On 22 March 1958, Dodekanisos was making the passage from Rhodes to Kos when it encountered a severe gale off Deveboynu Burnu at the western tip of the Datça peninsula, Turkey (Eλευθερια, 1958; Mακεδονια, 1958). The ship sank quickly and 28 of the 34 people on board died, including two of the owners, E. Kuntz and S. Zikos, as well as the captain of the ship, Evagelos Zervos, father of co-owner Costas Zervos (pers. comm. K. Staikouras, 2011). Rescue attempts were made by the coast guard from the nearby Greek islands of Kos, Simi, and Rhodes, as well as by a military airplane (Mακεδονια, 1958). Only six survivors were picked up by the motor ship Eptanisos along the Turkish coast (Eλευθερια, 1958).
In August 2011, E/V Nautilus conducted an oceanographic survey with sidescan sonar along SW-NE trending transect lines north of Deveboynu Burnu at the western end of the Daçta peninsula, Turkey. At the beginning of this survey, just north-west of the point, we encountered a strong target in the sonar that appeared to be a small warship (Fig. 3a). The ship appeared to be upright and was approximately 40 m in length. We made two dives on this wreck-site with ROVs Hercules and Argus; the first dive was to identify and reconnoitre the site, the second to image it with high-resolution mapping systems. On the first dive, the vehicle approached the wreck from the bow, which was easily visible in the vehicle's scanning sonar (Fig. 3b). During this dive, we made a video pass along the starboard side of the wreck. The second dive finished the imaging of the perimeter along the port side.
The second dive also allowed us to conduct a high resolution microbathymetry survey of the wreck-site with a BlueView 2250 kHz multibeam sonar, which is a standard imaging method we use on shipwreck sites (Roman et al., 2011). The survey of the Dodekanisos wreck was conducted at 15 m altitude and consisted of three 50-m-long passes. The multibeam sonar has a 90° field of view, which allowed us to cover the full width of the wreck with each pass. However, we conducted three passes separated by 3 m to ensure coverage across the full wreck, and avoid occlusions caused by the height of the ship's structure (pers. comm. G. Inglis, 2011). The result is a microbathymetry map showing the relief of the wreck on the sea-bed, including a slight list to starboard and a mound of sediment pushed up on the port side from where the ship sank into the mud (Fig. 3c).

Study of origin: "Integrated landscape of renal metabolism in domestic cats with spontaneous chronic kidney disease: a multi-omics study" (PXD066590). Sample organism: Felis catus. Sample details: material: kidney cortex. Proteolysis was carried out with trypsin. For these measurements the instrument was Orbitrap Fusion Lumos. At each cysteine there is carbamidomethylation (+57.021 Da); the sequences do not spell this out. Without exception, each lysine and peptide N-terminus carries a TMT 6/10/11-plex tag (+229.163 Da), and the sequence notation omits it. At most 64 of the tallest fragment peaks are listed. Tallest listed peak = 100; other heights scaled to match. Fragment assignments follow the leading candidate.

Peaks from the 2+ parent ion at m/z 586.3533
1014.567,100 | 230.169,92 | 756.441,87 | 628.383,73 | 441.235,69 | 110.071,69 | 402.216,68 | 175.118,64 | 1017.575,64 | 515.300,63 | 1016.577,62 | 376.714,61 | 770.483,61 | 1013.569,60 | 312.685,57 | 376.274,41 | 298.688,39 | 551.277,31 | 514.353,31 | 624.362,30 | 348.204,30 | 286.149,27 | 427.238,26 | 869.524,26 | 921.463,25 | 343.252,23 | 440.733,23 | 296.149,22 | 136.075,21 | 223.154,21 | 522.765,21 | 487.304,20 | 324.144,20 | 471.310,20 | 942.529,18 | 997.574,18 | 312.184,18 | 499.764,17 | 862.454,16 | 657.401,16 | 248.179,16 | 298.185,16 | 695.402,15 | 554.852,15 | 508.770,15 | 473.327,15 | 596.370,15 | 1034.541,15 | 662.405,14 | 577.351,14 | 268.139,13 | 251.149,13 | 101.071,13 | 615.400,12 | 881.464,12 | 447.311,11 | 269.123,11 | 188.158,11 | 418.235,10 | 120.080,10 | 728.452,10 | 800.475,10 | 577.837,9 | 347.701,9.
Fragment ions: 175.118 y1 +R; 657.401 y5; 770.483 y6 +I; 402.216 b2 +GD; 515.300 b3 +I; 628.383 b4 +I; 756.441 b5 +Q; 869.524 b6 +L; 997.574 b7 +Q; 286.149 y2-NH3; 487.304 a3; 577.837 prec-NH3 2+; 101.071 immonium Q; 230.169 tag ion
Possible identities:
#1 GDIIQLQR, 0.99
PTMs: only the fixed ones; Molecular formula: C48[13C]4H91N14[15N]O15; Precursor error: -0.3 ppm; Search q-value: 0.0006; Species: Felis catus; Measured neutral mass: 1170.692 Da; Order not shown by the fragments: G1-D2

On first approach, the anchor stowed in its hawsepipe was clearly visible, and the width of the bow suggested this was not a warship (Fig. 4a). As we moved along the side of the ship with Hercules from bow to stern, it appeared to be a passenger ship constructed of welded steel and wooden decks (Fig. 4b). The decks are heavily deteriorated, especially in areas where the wood is not attached to steel supports, as visible in Figures 4c, d and e. Similarly, the steel is heavily corroded and falling apart in many places, such as the walls of the pilothouse pictured in Figure 4d. On top of the bridge, we observed the remains of the wheel and the ship's gyroscope compass, which had fallen to the floor (Fig. 4e). With the exception of the materials degrading with time underwater, the wreck is in good condition. The hull appears intact and is free of anthropogenic damage as would be seen if bottom trawling or other fishing activities had affected the wreck-site.